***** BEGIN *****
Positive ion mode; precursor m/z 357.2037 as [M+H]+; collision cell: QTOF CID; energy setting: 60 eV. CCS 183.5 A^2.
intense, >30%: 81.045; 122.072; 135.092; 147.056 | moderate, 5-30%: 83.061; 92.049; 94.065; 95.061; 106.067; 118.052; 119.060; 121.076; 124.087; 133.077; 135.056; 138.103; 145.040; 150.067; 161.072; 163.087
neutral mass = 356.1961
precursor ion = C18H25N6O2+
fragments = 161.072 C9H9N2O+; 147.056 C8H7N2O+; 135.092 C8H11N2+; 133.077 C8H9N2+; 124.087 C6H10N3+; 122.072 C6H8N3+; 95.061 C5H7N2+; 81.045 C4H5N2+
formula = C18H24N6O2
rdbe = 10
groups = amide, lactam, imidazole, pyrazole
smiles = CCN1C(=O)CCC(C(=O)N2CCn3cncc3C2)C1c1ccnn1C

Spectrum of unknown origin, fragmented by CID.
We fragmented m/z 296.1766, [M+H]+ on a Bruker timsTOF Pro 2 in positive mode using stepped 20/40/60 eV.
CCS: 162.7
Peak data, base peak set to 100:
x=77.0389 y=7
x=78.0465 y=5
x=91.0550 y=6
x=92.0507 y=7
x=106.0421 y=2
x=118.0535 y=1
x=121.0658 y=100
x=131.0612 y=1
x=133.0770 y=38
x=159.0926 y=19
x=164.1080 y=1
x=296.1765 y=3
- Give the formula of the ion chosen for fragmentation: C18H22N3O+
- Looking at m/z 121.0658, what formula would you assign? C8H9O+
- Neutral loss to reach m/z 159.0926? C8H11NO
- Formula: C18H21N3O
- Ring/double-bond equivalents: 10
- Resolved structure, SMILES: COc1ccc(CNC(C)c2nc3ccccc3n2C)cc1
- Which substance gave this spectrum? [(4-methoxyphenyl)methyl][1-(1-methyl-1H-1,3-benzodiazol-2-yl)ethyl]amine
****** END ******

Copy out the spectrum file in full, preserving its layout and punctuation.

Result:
Positive ion mode; precursor m/z 357.2037 as [M+H]+; collision cell: QTOF CID; energy setting: 60 eV. CCS 183.5 A^2.
intense, >30%: 81.045; 122.072; 135.092; 147.056 | moderate, 5-30%: 83.061; 92.049; 94.065; 95.061; 106.067; 118.052; 119.060; 121.076; 124.087; 133.077; 135.056; 138.103; 145.040; 150.067; 161.072; 163.087
neutral mass = 356.1961
precursor ion = C18H25N6O2+
fragments = 161.072 C9H9N2O+; 147.056 C8H7N2O+; 135.092 C8H11N2+; 133.077 C8H9N2+; 124.087 C6H10N3+; 122.072 C6H8N3+; 95.061 C5H7N2+; 81.045 C4H5N2+
formula = C18H24N6O2
rdbe = 10
groups = amide, lactam, imidazole, pyrazole
smiles = CCN1C(=O)CCC(C(=O)N2CCn3cncc3C2)C1c1ccnn1C

Spectrum of unknown origin, fragmented by CID.
We fragmented m/z 296.1766, [M+H]+ on a Bruker timsTOF Pro 2 in positive mode using stepped 20/40/60 eV.
CCS: 162.7
Peak data, base peak set to 100:
x=77.0389 y=7
x=78.0465 y=5
x=91.0550 y=6
x=92.0507 y=7
x=106.0421 y=2
x=118.0535 y=1
x=121.0658 y=100
x=131.0612 y=1
x=133.0770 y=38
x=159.0926 y=19
x=164.1080 y=1
x=296.1765 y=3
- Give the formula of the ion chosen for fragmentation: C18H22N3O+
- Looking at m/z 121.0658, what formula would you assign? C8H9O+
- Neutral loss to reach m/z 159.0926? C8H11NO
- Formula: C18H21N3O
- Ring/double-bond equivalents: 10
- Resolved structure, SMILES: COc1ccc(CNC(C)c2nc3ccccc3n2C)cc1
- Which substance gave this spectrum? [(4-methoxyphenyl)methyl][1-(1-methyl-1H-1,3-benzodiazol-2-yl)ethyl]amine